Two top political leaders of the Syrian Kurdish alliance and co-chairs of the Syrian Democratic Council Riad Darar (R) and Ilham Ahmed (L) deliver a speech during a press-conference, in Paris, on December 21, 2018. Photo: Stephane de Sakutin/AFP
ERBIL, Kurdistan Region – Kurdish leaders from Syria met with French officials in Paris on Friday to shore up support in the war against ISIS after the US announced their withdrawal from the battleground.
The Kurdish self-administration in northern Syria faces the threat of a resurgent ISIS as US firepower pulls out. They are also concerned about a possible offensive by Turkey, an onslaught that the US had been working to prevent.
Ilham Ahmad, co-chair of the Syrian Democratic Council, the political wing of the armed Syrian Democratic Forces (SDF), warned that a Turkish attack would jeopardize the war against ISIS.
"We will continue our mission, but confronting this terrorism will be difficult because our forces will be forced to withdraw from the frontlines in Deir ez-Zor to take up positions on the border with Turkey to counter any attack we may face," she said in a press conference after meeting with French officials.
France has forces on the ground in northern Syria, part of the US-led coalition.
The two co-chairs came to Paris to ask France to “uphold their task in the region until a political solution is found,” said Ahmed.
"We're asking the French for diplomatic support to develop dialogue and assure peace and stability in the region," she added.
Advisors to French President Emmanuel Macron, who met with the Kurdish delegation, passed along a “message of support and solidarity and explained the exchanges France had with American authorities to continue the fight against ISIS,” Elysee said in a statement.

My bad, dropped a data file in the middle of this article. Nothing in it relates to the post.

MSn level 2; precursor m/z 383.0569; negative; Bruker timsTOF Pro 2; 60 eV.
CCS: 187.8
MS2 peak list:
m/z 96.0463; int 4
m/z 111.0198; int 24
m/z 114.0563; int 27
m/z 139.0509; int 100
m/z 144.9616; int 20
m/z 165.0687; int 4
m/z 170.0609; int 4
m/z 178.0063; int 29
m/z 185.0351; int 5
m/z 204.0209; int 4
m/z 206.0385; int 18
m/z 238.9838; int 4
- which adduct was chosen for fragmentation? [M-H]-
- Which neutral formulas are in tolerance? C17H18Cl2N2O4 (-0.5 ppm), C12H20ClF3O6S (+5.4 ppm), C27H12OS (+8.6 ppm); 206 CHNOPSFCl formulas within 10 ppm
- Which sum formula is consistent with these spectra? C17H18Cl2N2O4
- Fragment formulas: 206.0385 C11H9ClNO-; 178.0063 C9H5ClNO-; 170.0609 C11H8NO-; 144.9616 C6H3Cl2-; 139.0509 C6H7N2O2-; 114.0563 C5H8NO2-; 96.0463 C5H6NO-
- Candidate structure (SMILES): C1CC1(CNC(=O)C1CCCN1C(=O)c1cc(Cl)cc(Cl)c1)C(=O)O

While discussions were happening in Paris, ISIS launched a counter-attack against the SDF near Hajin, the key town the Kurdish-led forces had taken last week after weeks of deadly stalemate.
“ISIS is launching a huge attack, heavy clashes are taking place there,” said SDF press officer Mustafa Bali.
The SDF came under ISIS heavy weapon fire and car bombs, Bali said.
“Only 35% from Hajin is liberated by our forces. We think that ISIS will keep launching attacks in the future,” he said, contradicting Donald Trump’s declaration that ISIS was “defeated in Syria.”
France has said they will not follow Trump’s lead and withdraw from Syria prematurely.
“We have a divergence of analysis with the United States,” France’s Defence Minister Florence Parly tweeted on Friday. It is not known if she met with the Syrian Kurdish delegation.
“France has paid a heavy price because of ISIS. The fight against terrorism is a government priority. Our analysis: we have a job to finish.”
The US military recently estimated that some 2,000 – 2,500 ISIS militants still remain in Syria’s Euphrates River valley. Analysts put the number of militants in both Syria and Iraq at 20,000 to 30,000.
If the militants are given space to regroup or Turkey launches its attack, Syria’s Kurds are worried they may “lose control” of more than 3,000 ISIS prisoners in their jails, including foreign fighters.
Riad Darar, Ahmed’s co-chair, explained in Paris they will not deliberately release their captives, “But we fear that the chaos will not allow us to protect the premises where they are located."
Turkey’s President Recep Tayyip Erdogan said on Friday that their planned military offensive was temporarily put on hold.
"The phone call we made with Trump, as well as the contacts of our diplomatic and security units, and the statements made by the American side led us to wait for a while,” Erdogan said in Istanbul, Anadolu Agency reported.
"Of course this is not an open ended waiting process," he added.
Last week, before his phone call with Trump and the US announcement, Erdogan had said they could attack Kurdish forces east of the Euphrates River within days.
Now Erdogan said the operation may come “in the next months” and that efforts to “ensure regional security” are being done in coordination with Russia and Iran.
Updated at 10:32 pm